South Bronx Farmers Market Gives Meaning to National Farmers Market Week
Posted On: August 7, 2016
National Farmers Market Week is upon on us – a week dedicated to the combined efforts of nature, dirt speckled hands, and eager bellies. That being said, South Bronx Farmers Market is taking over our Instagram and sharing highlights from their market in the Bronx, NY. We find the SBFM to be a culmination of everything National Farmers Market Week celebrates. With a mission to address public health crises and providing access to nutritious, affordable, locally grown produce to the under-served South Bronx residents, this is a market that does more than just fill its lot every Saturday.
The South Bronx Farmers Market was a seed which grew into fruition due to the necessity, potential, and passion behind its inception. Co-founders Lily Kesselman and Roseanne Placencia live in the borough and knew its needs for fresh, accessible produce, and a market that would be a lifeline to a hungry community. Hunger can stem from more than stomach pangs – that’s why this market is the perfect example of how to lift, to mold, and to shape a community. The SBFM accepts SNAP/EBT, offers Healthy Bucks to further customer spending, and partners with Stellar Markets to provide cooking demonstrations. Kids too can participate in cooking demonstrations and lessons, an element which trickles into further understanding and market involvement.
And isn’t that what it’s all about? It’s National Farmers Market Week – so when you’re sifting through lettuce heads, finding the shiny apple that you know will crunch just right, take a moment to sample in the full flavors, the true tastes of your local market, and enjoy!
Farmers Market Coalition: Tell us about SBFM.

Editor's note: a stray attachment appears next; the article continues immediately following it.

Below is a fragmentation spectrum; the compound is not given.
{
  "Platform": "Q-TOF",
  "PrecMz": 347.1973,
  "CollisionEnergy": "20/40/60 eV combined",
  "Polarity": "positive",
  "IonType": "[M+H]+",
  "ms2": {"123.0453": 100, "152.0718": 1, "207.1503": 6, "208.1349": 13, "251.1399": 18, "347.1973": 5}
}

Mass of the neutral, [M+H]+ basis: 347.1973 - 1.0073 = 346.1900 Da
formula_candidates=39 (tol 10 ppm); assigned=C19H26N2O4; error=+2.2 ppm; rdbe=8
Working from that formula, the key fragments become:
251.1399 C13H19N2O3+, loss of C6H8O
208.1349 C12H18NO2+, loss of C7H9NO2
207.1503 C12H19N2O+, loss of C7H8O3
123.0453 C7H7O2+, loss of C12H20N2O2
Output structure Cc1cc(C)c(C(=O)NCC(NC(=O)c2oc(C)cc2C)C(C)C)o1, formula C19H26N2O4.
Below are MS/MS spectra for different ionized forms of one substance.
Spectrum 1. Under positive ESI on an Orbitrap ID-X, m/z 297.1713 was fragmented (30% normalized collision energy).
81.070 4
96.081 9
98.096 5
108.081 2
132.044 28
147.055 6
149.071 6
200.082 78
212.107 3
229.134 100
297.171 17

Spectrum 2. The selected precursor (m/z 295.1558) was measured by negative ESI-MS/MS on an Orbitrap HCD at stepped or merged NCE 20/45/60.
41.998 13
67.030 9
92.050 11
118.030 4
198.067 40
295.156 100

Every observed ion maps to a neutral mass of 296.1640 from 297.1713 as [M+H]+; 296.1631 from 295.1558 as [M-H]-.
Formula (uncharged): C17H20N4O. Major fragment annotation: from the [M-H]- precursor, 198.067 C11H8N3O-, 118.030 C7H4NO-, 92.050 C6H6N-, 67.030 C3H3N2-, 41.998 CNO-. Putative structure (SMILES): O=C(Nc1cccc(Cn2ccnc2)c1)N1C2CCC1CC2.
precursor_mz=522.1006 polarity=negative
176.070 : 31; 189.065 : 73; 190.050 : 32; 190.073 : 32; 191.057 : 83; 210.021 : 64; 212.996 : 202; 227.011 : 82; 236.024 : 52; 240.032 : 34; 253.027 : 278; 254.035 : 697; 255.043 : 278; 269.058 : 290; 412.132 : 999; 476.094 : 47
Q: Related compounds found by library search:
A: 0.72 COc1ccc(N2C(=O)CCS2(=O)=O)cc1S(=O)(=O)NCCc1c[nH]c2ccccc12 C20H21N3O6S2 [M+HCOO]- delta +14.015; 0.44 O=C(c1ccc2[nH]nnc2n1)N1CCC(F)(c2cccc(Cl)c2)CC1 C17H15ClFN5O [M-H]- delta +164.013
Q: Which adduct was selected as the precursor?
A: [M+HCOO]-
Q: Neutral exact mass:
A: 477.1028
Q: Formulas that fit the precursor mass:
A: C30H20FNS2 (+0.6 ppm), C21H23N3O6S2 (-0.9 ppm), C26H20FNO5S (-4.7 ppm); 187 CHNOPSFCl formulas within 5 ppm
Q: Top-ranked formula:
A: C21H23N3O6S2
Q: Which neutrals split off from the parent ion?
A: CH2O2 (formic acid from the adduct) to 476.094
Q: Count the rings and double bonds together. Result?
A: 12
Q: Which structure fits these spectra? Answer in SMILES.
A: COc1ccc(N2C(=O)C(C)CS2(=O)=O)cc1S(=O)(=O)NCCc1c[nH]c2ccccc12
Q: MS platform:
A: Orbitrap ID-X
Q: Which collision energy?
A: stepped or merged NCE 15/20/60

Lily Kesselman: We started our 3rd season this year and run from June to the weekend before Thanksgiving. We have one paid youth to work at the market on market day, but we now have a grant for a manager, assistant manager and for outreach. We are located in the poorest congressional district in the United States, but are located adjacent to the largest food hub in the country. Trucks pass through our community to bring produce to other neighborhoods and few, if any, stores carry locally-grown produce. We started this market to increase healthy food access to a community that has some of the worst health outcomes in the country.
We run an outdoor market along a busy retail street in the South Bronx one Saturday per week. We host both rural and urban farmers – several of our farmers grow right in the South Bronx!
FMC: How do you energize your community to shop at market and get involved?
LK: Our volunteers have been key in promoting the market. Our volunteers surveyed almost 100 residents before we opened and we looked to those results when we selected our market dates, hours, and location as well as soliciting our farmers and growers.
We have posters all around the community. This year, we have 6 light-post banners along the street and printed thousands of small flyers in Spanish & English (our community is 70% Latino) to share at community events and locations around the neighborhood. We also advertise in a community newspaper and seek neighborhood and city press.
Our advise to new markets is to start with your community survey. Encourage residents to participate, as well as volunteer. Residents like to have input into what community activities are launched. Activate those volunteers!
FMC: What are some challenges your market has faced?
LK: Since the income of our residents is so low, we have a hard time attracting vendors. They feel there are other markets in more affluent areas that would be more profitable. We promote our vendors on social media and encourage local restaurants to shop at our market. We also participate in Health Bucks – a $2 voucher for fruits and vegetables with every $5 SNAP/EBT purchase. This program is underutilized, and we’re working hard to get the word out to help vulnerable families put more fresh food on the table.
FMC: How do believe your market makes a difference?
LK: The first day we opened a shopper said to one of our volunteers, “It’s about time!”. Then she said, “Thank you!” Our community-run approach activates our neighbors to participate. We have had local youth, several from an alternative-to-incarceration program volunteer each week. We encourage our youth to participate in cooking demonstrations to help enable them to cook for themselves and their families. One day, one of our youth took the cooking demo, went home and made the dish, and brought it back for us to share. It is inspiring that our youth are trying new things and working to improve their health.